Friday, 19 August, 2022
HomeJudiciary‘Demeaning child-like work’: Punjab & Haryana HC on pleas by runaway couples...

‘Demeaning child-like work’: Punjab & Haryana HC on pleas by runaway couples for protection

Justice Rajiv Narain Raina said the HC was not meant for such ‘parasitical non-litigation’ and suggested these cases be heard by lower courts to unburden the high court.

Text Size:

New Delhi: The Punjab and Haryana High Court has said the large number of cases filed by runaway couples before it, seeking protection from their disapproving families, was providing to be a “big burden” and draining its resources. 

Calling it “the most demeaning child-like work high court judges have been forcibly tasked with”, Justice Rajiv Narain Raina batted for a solution for these cases to be heard by the lower courts instead. 

“This is just a suggestion to unburden the court from this litigation. It is for the legislature to find solutions, if required or deemed expedient,” the court clarified last week. 

Justice Raina asserted the high court was not meant for such “parasitical non-litigation”.

The court also pointed out the financial strain that the couples endure to fight such cases, observing: “These runaways may have little resources in their pocket and the money spent abundantly on the thriving industry could well last the couple their necessities for quite a long time or at least till they live on love and fresh air.”

The high court has reportedly been hearing 20-25 such petitions everyday even during the lockdown. When the court was functioning normally, this number was even higher, crossing the 100 mark on several days. 


Also read: Supreme Court can’t show weakness when people’s lives lie in the hands of murderous mobs


How did it all began

The tradition of couples approaching the high court can be traced back to 2002, when then chief justice B.K. Roy began granting such protection. 

In July 2012, the court had also directed the deputy commissioners (DCs), superintendents of police (SPs), and the district and sessions judges to protect life and liberty of these couples, whenever approached. However, couples continue to throng the high court with protection requests. 

On Friday, the court was hearing one such petition by a couple who had married against the wishes of their parents. They had cited the right to life and liberty under Article 21 of the Constitution.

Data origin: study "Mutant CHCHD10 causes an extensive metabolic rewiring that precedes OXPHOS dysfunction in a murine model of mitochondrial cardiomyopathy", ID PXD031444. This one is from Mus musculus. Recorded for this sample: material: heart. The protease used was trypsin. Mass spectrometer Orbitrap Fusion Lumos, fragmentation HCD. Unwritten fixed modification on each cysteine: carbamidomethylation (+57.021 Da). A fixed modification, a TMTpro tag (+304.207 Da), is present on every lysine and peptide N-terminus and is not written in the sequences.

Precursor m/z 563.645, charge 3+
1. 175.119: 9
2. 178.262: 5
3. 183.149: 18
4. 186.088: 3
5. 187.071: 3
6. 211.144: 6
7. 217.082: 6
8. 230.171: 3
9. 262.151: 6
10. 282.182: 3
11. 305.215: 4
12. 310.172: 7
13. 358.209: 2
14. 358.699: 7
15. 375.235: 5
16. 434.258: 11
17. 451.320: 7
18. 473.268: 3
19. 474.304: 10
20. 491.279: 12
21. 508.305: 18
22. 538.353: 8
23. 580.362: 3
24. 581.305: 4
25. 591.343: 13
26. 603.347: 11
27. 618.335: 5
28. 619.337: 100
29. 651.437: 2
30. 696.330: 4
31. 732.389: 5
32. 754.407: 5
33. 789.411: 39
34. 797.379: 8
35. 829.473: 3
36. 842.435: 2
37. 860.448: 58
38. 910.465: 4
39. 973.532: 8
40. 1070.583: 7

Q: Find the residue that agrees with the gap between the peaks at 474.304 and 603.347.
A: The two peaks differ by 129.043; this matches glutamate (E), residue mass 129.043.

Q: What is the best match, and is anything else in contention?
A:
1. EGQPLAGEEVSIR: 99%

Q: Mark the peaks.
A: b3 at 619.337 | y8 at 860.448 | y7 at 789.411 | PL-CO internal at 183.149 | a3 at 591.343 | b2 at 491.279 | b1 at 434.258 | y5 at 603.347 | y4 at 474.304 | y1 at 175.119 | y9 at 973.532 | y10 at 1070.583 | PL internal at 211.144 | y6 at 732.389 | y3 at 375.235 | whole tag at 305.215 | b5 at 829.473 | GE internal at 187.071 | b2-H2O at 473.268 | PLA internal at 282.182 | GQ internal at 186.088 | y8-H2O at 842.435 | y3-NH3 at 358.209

Allowing their plea, the court directed the police commissioner, Jalandhar, to take steps for their safety.

‘Cottage industry’ around protection petitions

However, in its order, the court noted the photographs attached with several such petitions “do not even show the maulvis, granthis and purohits/pandits etc. who performed the ‘ceremony’ and just two of them, these days wearing masks”.

“They appear like studio photos with lots of pictures of Gods and Goddesses showering blessings on them, which photos actually make no difference in support of protection petitions,” it said.

The court then asserted that over the years, a “cottage industry” has grown around these petitions and asserted it was time for these petitions to just include the basics, instead of staged photos, among others. 

‘Photographs are not proof of marriage’

The court has directed the registry that photographs should not be attached with protection petitions by runaway couples unless their lawyers filed an affidavit, saying the photos are necessary.

It asked the registry to stop entertaining such petitions with photographs of couples as evidence or proof of marriage. 

“Photographs are not proof of marriage neither is a court concerned with the marriage in this jurisdiction. The court is only concerned about the identity of the petitioners in these cases, which can be traced back,” it observed, saying the Aadhaar cards and other official identification documents would be enough for this purpose. 


Also read: Newlyweds move HC for protection, get fined Rs 10,000 for not wearing masks during ceremony


 

Subscribe to our channels on YouTube & Telegram

Support Our Journalism

India needs fair, non-hyphenated and questioning journalism, packed with on-ground reporting. ThePrint – with exceptional reporters, columnists and editors – is doing just that.

Sustaining this needs support from wonderful readers like you.

Whether you live in India or overseas, you can take a paid subscription by clicking here.

Support Our Journalism

Most Popular

×